Bill Emerson, an acclaimed banjoist who co-founded the Country Gentlemen, a venerable band that helped bridge the gap between bluegrass music and urban folk music, and established the U.S. Navy Band’s country-bluegrass ensemble, died Aug. 21 at a hospital in Fairfax County, Va. He was 83.

The cause was pneumonia, said his son Bill Emerson III.

The Country Gentlemen literally formed because of an accident. In 1957, the Washington-area bluegrass musician Buzz Busby and members of his band the Bayou Boys were returning from a musical date on Maryland’s Eastern Shore when several members were seriously injured in a car wreck.

Busby was initially — and mistakenly — pronounced dead by an ambulance driver. As he recovered, Busby asked Mr. Emerson, who was a member of the group and was traveling in another vehicle, to put together a pickup band to cover subsequent engagements for several months.

He lined up guitarist and baritone singer Charlie Waller, who had played with the Bayou Boys, and Mr. Emerson’s boyhood friend John Duffey, a mandolinist and high-tenor singer. Taking its name from a Chet Atkins guitar instrumental, the band performed as the Country Gentlemen for 47 years. Dozens of musicians passed through the outfit, and its repertoire embraced the music of Bob Dylan, the Beatles and Gordon Lightfoot, greatly broadening the audience for bluegrass.

Invoking a seminal name in the genre, Washington Post music critic Richard Harrington wrote in 1996 that the Country Gentlemen “probably made more bluegrass converts in the ’60s than Bill Monroe himself.”

Mr. Emerson’s initial tenure with the Country Gentlemen was brief — just one year. However, he played on its earliest records in 1958 and rejoined the group 12 years later at its peak popularity and pushed it to add pop classics such as “Yesterday” and “Proud Mary” to set lists. In bluegrass parlance, he often sang “high baritone” and “low tenor,” the middle harmony parts.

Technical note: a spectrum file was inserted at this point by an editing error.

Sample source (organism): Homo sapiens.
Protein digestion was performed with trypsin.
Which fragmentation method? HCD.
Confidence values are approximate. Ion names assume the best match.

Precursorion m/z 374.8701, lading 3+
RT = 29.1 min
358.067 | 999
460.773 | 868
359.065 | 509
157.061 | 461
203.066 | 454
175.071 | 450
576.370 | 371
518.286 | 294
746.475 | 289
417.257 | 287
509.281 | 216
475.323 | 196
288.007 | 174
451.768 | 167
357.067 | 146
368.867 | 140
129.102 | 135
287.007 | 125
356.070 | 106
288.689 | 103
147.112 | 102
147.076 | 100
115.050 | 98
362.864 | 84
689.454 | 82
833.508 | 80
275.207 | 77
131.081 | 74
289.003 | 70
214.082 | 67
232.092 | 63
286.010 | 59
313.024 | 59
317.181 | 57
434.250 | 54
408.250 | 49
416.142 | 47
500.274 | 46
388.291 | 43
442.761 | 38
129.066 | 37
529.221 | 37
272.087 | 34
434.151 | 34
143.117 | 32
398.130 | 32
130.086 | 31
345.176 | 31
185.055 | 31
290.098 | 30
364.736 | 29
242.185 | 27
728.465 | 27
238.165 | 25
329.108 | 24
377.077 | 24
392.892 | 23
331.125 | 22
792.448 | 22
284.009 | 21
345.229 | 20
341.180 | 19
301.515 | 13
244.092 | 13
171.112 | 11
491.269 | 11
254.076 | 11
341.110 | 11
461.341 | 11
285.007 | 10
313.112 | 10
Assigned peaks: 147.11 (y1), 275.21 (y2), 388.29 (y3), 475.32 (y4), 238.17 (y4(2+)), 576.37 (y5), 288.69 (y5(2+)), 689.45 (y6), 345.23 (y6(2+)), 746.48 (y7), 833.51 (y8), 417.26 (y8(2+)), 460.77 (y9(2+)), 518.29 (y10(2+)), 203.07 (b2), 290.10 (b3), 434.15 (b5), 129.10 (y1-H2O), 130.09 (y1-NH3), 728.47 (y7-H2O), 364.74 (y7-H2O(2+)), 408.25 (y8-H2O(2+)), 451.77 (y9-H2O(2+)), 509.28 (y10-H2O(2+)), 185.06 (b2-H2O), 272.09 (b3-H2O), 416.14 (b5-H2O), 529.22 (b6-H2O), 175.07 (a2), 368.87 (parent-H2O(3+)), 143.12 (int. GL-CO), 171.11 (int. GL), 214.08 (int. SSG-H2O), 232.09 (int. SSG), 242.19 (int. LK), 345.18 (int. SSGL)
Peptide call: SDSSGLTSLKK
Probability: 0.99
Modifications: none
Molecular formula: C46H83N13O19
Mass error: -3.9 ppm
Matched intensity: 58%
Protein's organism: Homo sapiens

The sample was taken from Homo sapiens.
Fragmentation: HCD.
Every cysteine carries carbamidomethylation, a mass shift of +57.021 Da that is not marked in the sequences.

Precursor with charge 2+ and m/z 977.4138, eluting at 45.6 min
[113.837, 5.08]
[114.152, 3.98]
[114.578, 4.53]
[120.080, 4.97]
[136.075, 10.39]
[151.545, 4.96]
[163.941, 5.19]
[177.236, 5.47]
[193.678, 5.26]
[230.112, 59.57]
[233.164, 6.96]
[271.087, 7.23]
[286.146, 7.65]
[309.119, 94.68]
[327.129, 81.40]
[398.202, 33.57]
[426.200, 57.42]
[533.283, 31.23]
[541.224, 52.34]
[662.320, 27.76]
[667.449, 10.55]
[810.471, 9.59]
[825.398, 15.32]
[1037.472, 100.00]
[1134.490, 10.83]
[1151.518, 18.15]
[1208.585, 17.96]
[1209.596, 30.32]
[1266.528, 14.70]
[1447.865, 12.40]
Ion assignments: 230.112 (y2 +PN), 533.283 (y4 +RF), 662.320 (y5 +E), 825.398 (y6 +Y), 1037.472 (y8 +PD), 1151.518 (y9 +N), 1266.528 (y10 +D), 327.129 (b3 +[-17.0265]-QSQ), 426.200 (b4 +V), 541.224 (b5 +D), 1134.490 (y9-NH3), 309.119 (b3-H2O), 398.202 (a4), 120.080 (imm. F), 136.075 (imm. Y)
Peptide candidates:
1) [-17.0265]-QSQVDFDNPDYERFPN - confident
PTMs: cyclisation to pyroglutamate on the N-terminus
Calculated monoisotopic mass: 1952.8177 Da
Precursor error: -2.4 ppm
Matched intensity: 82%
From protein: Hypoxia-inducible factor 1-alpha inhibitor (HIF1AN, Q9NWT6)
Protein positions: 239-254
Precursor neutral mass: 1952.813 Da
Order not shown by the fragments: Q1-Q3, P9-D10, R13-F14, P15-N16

Throughout the ’60s, Mr. Emerson worked with groups including the Stoneman Family and the Yates Brothers, but he achieved prominence while touring with Jimmy Martin and the Sunny Mountain Boys, with whom he performed on the Grand Ole Opry. His instrumentals such as “Theme Time” and “Sweet Dixie,” recorded by Martin’s band, became touchstones for aspiring banjoists.

As a disciple of banjoist Earl Scruggs, Mr. Emerson could play blazingly fast but was also a sensitive accompanist on slower tempos. He credited Martin, a hard taskmaster, with telling him to “match what I’m doing on my guitar and stop playing like a typewriter.”

“Music floats; it slows down, speeds up, the volume rises and falls; that’s dynamics,” he said in the September 2009 issue of Banjo Newsletter. “I learned how to support a singer by using the basic principle of fill the holes and take the melody to the next chord.”

In 1967, he teamed with singer Cliff Waldron to form Emerson and Waldron, a group that brought the song “Fox on the Run” into the bluegrass canon in 1968. Its doleful lyrics — “She took all the love that a poor boy could give her/ And left me to die like a fox on the run” — and haunting melody made the song, originally recorded by British rock band Manfred Mann, a bluegrass standard. (Many listeners mistakenly believe the song to be a traditional folk song.)